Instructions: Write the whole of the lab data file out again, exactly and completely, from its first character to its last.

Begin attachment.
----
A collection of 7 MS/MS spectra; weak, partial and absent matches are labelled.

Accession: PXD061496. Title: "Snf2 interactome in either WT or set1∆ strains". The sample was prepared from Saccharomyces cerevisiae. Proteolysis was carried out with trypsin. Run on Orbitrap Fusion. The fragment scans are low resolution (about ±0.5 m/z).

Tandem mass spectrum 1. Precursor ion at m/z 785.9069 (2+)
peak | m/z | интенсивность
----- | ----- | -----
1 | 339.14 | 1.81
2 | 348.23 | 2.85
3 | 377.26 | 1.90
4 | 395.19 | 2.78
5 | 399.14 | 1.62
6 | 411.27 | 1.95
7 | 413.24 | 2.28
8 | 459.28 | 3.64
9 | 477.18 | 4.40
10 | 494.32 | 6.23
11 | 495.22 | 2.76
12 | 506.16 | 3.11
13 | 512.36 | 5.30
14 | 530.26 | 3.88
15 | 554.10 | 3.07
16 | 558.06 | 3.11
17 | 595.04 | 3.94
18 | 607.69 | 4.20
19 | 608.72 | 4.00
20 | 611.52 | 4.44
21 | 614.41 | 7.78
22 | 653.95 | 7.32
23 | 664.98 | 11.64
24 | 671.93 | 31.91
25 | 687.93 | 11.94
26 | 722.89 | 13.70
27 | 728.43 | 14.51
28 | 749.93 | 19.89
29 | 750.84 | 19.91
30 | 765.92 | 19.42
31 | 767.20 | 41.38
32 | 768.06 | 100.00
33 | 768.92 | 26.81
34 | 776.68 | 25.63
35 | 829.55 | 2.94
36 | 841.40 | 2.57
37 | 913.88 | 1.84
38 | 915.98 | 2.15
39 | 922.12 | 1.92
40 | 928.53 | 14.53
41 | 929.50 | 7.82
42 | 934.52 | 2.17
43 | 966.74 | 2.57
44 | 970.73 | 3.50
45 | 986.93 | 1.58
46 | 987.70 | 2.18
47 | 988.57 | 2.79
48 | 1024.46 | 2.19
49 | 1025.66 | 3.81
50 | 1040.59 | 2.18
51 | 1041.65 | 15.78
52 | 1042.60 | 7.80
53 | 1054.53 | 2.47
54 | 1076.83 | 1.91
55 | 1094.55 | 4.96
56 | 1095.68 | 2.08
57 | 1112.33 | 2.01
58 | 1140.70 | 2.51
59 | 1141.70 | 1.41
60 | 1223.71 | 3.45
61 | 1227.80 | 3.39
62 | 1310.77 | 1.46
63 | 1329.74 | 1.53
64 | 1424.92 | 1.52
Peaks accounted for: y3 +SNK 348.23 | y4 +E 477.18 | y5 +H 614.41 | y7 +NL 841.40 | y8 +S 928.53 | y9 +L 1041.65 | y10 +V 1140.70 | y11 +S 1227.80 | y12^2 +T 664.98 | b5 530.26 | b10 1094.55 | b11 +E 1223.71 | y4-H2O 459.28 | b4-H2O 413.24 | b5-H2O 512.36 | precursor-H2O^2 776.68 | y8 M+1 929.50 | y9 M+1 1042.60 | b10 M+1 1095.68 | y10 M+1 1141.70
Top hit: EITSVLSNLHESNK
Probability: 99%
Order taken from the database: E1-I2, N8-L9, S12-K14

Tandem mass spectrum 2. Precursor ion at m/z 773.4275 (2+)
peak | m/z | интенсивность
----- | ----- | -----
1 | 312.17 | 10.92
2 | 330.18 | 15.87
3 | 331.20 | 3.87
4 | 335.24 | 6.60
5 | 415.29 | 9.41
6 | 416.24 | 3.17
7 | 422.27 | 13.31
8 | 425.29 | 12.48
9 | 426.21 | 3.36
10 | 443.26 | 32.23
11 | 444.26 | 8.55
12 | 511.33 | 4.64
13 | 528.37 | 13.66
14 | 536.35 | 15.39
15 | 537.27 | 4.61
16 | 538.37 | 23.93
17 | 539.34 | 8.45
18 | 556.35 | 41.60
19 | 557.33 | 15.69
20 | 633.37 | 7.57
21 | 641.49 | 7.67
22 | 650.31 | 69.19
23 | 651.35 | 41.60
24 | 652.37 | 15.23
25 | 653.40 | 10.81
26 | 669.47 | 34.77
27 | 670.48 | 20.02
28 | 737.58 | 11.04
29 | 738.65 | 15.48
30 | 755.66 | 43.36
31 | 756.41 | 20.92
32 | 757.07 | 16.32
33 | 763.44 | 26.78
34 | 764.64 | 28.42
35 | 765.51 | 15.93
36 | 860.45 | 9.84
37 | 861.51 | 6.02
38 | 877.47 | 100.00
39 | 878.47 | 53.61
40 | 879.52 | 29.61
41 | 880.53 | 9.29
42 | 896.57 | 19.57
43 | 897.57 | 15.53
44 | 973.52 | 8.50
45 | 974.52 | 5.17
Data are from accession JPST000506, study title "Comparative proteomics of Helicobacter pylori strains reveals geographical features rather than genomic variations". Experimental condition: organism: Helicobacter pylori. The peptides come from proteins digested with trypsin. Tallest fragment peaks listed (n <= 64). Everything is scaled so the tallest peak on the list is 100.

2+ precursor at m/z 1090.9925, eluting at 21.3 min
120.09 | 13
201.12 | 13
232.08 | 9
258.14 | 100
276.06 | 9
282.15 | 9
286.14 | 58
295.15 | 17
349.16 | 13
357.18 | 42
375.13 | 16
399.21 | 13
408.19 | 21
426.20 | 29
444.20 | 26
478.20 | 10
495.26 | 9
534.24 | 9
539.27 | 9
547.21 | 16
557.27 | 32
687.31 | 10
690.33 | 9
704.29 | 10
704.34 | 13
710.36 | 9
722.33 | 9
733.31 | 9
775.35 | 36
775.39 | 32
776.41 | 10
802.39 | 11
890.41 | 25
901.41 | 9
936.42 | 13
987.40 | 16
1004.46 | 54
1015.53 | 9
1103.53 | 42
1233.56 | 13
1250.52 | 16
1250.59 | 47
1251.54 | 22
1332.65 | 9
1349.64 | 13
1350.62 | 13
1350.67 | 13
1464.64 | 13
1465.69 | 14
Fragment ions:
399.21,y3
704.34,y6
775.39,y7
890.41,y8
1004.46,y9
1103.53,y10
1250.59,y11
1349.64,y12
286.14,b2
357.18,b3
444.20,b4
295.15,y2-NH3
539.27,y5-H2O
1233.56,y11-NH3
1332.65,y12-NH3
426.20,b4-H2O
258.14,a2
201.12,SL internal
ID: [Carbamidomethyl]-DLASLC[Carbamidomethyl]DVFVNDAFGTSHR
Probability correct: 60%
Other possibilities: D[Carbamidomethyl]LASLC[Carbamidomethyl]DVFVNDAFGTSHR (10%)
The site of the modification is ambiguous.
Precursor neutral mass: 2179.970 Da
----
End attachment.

A collection of 7 MS/MS spectra; weak, partial and absent matches are labelled.

Accession: PXD061496. Title: "Snf2 interactome in either WT or set1∆ strains". The sample was prepared from Saccharomyces cerevisiae. Proteolysis was carried out with trypsin. Run on Orbitrap Fusion. The fragment scans are low resolution (about ±0.5 m/z).

Tandem mass spectrum 1. Precursor ion at m/z 785.9069 (2+)
peak | m/z | интенсивность
----- | ----- | -----
1 | 339.14 | 1.81
2 | 348.23 | 2.85
3 | 377.26 | 1.90
4 | 395.19 | 2.78
5 | 399.14 | 1.62
6 | 411.27 | 1.95
7 | 413.24 | 2.28
8 | 459.28 | 3.64
9 | 477.18 | 4.40
10 | 494.32 | 6.23
11 | 495.22 | 2.76
12 | 506.16 | 3.11
13 | 512.36 | 5.30
14 | 530.26 | 3.88
15 | 554.10 | 3.07
16 | 558.06 | 3.11
17 | 595.04 | 3.94
18 | 607.69 | 4.20
19 | 608.72 | 4.00
20 | 611.52 | 4.44
21 | 614.41 | 7.78
22 | 653.95 | 7.32
23 | 664.98 | 11.64
24 | 671.93 | 31.91
25 | 687.93 | 11.94
26 | 722.89 | 13.70
27 | 728.43 | 14.51
28 | 749.93 | 19.89
29 | 750.84 | 19.91
30 | 765.92 | 19.42
31 | 767.20 | 41.38
32 | 768.06 | 100.00
33 | 768.92 | 26.81
34 | 776.68 | 25.63
35 | 829.55 | 2.94
36 | 841.40 | 2.57
37 | 913.88 | 1.84
38 | 915.98 | 2.15
39 | 922.12 | 1.92
40 | 928.53 | 14.53
41 | 929.50 | 7.82
42 | 934.52 | 2.17
43 | 966.74 | 2.57
44 | 970.73 | 3.50
45 | 986.93 | 1.58
46 | 987.70 | 2.18
47 | 988.57 | 2.79
48 | 1024.46 | 2.19
49 | 1025.66 | 3.81
50 | 1040.59 | 2.18
51 | 1041.65 | 15.78
52 | 1042.60 | 7.80
53 | 1054.53 | 2.47
54 | 1076.83 | 1.91
55 | 1094.55 | 4.96
56 | 1095.68 | 2.08
57 | 1112.33 | 2.01
58 | 1140.70 | 2.51
59 | 1141.70 | 1.41
60 | 1223.71 | 3.45
61 | 1227.80 | 3.39
62 | 1310.77 | 1.46
63 | 1329.74 | 1.53
64 | 1424.92 | 1.52
Peaks accounted for: y3 +SNK 348.23 | y4 +E 477.18 | y5 +H 614.41 | y7 +NL 841.40 | y8 +S 928.53 | y9 +L 1041.65 | y10 +V 1140.70 | y11 +S 1227.80 | y12^2 +T 664.98 | b5 530.26 | b10 1094.55 | b11 +E 1223.71 | y4-H2O 459.28 | b4-H2O 413.24 | b5-H2O 512.36 | precursor-H2O^2 776.68 | y8 M+1 929.50 | y9 M+1 1042.60 | b10 M+1 1095.68 | y10 M+1 1141.70
Top hit: EITSVLSNLHESNK
Probability: 99%
Order taken from the database: E1-I2, N8-L9, S12-K14

Tandem mass spectrum 2. Precursor ion at m/z 773.4275 (2+)
peak | m/z | интенсивность
----- | ----- | -----
1 | 312.17 | 10.92
2 | 330.18 | 15.87
3 | 331.20 | 3.87
4 | 335.24 | 6.60
5 | 415.29 | 9.41
6 | 416.24 | 3.17
7 | 422.27 | 13.31
8 | 425.29 | 12.48
9 | 426.21 | 3.36
10 | 443.26 | 32.23
11 | 444.26 | 8.55
12 | 511.33 | 4.64
13 | 528.37 | 13.66
14 | 536.35 | 15.39
15 | 537.27 | 4.61
16 | 538.37 | 23.93
17 | 539.34 | 8.45
18 | 556.35 | 41.60
19 | 557.33 | 15.69
20 | 633.37 | 7.57
21 | 641.49 | 7.67
22 | 650.31 | 69.19
23 | 651.35 | 41.60
24 | 652.37 | 15.23
25 | 653.40 | 10.81
26 | 669.47 | 34.77
27 | 670.48 | 20.02
28 | 737.58 | 11.04
29 | 738.65 | 15.48
30 | 755.66 | 43.36
31 | 756.41 | 20.92
32 | 757.07 | 16.32
33 | 763.44 | 26.78
34 | 764.64 | 28.42
35 | 765.51 | 15.93
36 | 860.45 | 9.84
37 | 861.51 | 6.02
38 | 877.47 | 100.00
39 | 878.47 | 53.61
40 | 879.52 | 29.61
41 | 880.53 | 9.29
42 | 896.57 | 19.57
43 | 897.57 | 15.53
44 | 973.52 | 8.50
45 | 974.52 | 5.17
Data are from accession JPST000506, study title "Comparative proteomics of Helicobacter pylori strains reveals geographical features rather than genomic variations". Experimental condition: organism: Helicobacter pylori. The peptides come from proteins digested with trypsin. Tallest fragment peaks listed (n <= 64). Everything is scaled so the tallest peak on the list is 100.

2+ precursor at m/z 1090.9925, eluting at 21.3 min
120.09 | 13
201.12 | 13
232.08 | 9
258.14 | 100
276.06 | 9
282.15 | 9
286.14 | 58
295.15 | 17
349.16 | 13
357.18 | 42
375.13 | 16
399.21 | 13
408.19 | 21
426.20 | 29
444.20 | 26
478.20 | 10
495.26 | 9
534.24 | 9
539.27 | 9
547.21 | 16
557.27 | 32
687.31 | 10
690.33 | 9
704.29 | 10
704.34 | 13
710.36 | 9
722.33 | 9
733.31 | 9
775.35 | 36
775.39 | 32
776.41 | 10
802.39 | 11
890.41 | 25
901.41 | 9
936.42 | 13
987.40 | 16
1004.46 | 54
1015.53 | 9
1103.53 | 42
1233.56 | 13
1250.52 | 16
1250.59 | 47
1251.54 | 22
1332.65 | 9
1349.64 | 13
1350.62 | 13
1350.67 | 13
1464.64 | 13
1465.69 | 14
Fragment ions:
399.21,y3
704.34,y6
775.39,y7
890.41,y8
1004.46,y9
1103.53,y10
1250.59,y11
1349.64,y12
286.14,b2
357.18,b3
444.20,b4
295.15,y2-NH3
539.27,y5-H2O
1233.56,y11-NH3
1332.65,y12-NH3
426.20,b4-H2O
258.14,a2
201.12,SL internal
ID: [Carbamidomethyl]-DLASLC[Carbamidomethyl]DVFVNDAFGTSHR
Probability correct: 60%
Other possibilities: D[Carbamidomethyl]LASLC[Carbamidomethyl]DVFVNDAFGTSHR (10%)
The site of the modification is ambiguous.
Precursor neutral mass: 2179.970 Da